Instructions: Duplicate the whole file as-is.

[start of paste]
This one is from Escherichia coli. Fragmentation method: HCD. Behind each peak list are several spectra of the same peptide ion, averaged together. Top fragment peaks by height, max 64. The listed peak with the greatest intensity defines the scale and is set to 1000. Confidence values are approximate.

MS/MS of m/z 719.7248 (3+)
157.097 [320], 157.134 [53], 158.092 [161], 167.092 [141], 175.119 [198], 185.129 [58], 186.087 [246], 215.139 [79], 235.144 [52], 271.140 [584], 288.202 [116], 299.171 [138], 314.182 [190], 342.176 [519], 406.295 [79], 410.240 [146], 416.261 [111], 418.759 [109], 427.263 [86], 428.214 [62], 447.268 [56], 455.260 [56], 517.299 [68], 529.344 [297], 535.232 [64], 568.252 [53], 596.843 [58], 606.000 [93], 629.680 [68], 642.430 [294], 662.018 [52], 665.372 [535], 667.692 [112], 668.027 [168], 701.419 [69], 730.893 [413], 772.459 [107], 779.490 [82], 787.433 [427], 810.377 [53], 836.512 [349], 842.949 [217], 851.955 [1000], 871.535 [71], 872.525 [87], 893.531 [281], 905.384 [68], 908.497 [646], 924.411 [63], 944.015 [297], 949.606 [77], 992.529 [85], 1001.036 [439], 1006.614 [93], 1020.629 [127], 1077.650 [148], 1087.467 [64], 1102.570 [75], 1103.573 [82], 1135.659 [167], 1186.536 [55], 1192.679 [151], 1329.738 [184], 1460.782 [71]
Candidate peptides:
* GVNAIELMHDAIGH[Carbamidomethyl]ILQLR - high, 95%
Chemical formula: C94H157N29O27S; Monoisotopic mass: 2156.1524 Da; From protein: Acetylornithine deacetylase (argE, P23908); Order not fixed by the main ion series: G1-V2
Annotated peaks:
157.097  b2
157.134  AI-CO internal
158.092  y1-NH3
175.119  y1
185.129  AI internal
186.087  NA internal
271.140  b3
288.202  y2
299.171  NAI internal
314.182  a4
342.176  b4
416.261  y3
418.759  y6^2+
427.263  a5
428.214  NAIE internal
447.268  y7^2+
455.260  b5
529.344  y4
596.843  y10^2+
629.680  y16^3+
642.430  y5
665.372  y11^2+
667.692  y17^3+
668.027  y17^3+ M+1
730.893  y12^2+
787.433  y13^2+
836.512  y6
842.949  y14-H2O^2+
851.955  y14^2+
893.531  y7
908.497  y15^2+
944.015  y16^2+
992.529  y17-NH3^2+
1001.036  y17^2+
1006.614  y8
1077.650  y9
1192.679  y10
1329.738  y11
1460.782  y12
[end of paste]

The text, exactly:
This one is from Escherichia coli. Fragmentation method: HCD. Behind each peak list are several spectra of the same peptide ion, averaged together. Top fragment peaks by height, max 64. The listed peak with the greatest intensity defines the scale and is set to 1000. Confidence values are approximate.

MS/MS of m/z 719.7248 (3+)
157.097 [320], 157.134 [53], 158.092 [161], 167.092 [141], 175.119 [198], 185.129 [58], 186.087 [246], 215.139 [79], 235.144 [52], 271.140 [584], 288.202 [116], 299.171 [138], 314.182 [190], 342.176 [519], 406.295 [79], 410.240 [146], 416.261 [111], 418.759 [109], 427.263 [86], 428.214 [62], 447.268 [56], 455.260 [56], 517.299 [68], 529.344 [297], 535.232 [64], 568.252 [53], 596.843 [58], 606.000 [93], 629.680 [68], 642.430 [294], 662.018 [52], 665.372 [535], 667.692 [112], 668.027 [168], 701.419 [69], 730.893 [413], 772.459 [107], 779.490 [82], 787.433 [427], 810.377 [53], 836.512 [349], 842.949 [217], 851.955 [1000], 871.535 [71], 872.525 [87], 893.531 [281], 905.384 [68], 908.497 [646], 924.411 [63], 944.015 [297], 949.606 [77], 992.529 [85], 1001.036 [439], 1006.614 [93], 1020.629 [127], 1077.650 [148], 1087.467 [64], 1102.570 [75], 1103.573 [82], 1135.659 [167], 1186.536 [55], 1192.679 [151], 1329.738 [184], 1460.782 [71]
Candidate peptides:
* GVNAIELMHDAIGH[Carbamidomethyl]ILQLR - high, 95%
Chemical formula: C94H157N29O27S; Monoisotopic mass: 2156.1524 Da; From protein: Acetylornithine deacetylase (argE, P23908); Order not fixed by the main ion series: G1-V2
Annotated peaks:
157.097  b2
157.134  AI-CO internal
158.092  y1-NH3
175.119  y1
185.129  AI internal
186.087  NA internal
271.140  b3
288.202  y2
299.171  NAI internal
314.182  a4
342.176  b4
416.261  y3
418.759  y6^2+
427.263  a5
428.214  NAIE internal
447.268  y7^2+
455.260  b5
529.344  y4
596.843  y10^2+
629.680  y16^3+
642.430  y5
665.372  y11^2+
667.692  y17^3+
668.027  y17^3+ M+1
730.893  y12^2+
787.433  y13^2+
836.512  y6
842.949  y14-H2O^2+
851.955  y14^2+
893.531  y7
908.497  y15^2+
944.015  y16^2+
992.529  y17-NH3^2+
1001.036  y17^2+
1006.614  y8
1077.650  y9
1192.679  y10
1329.738  y11
1460.782  y12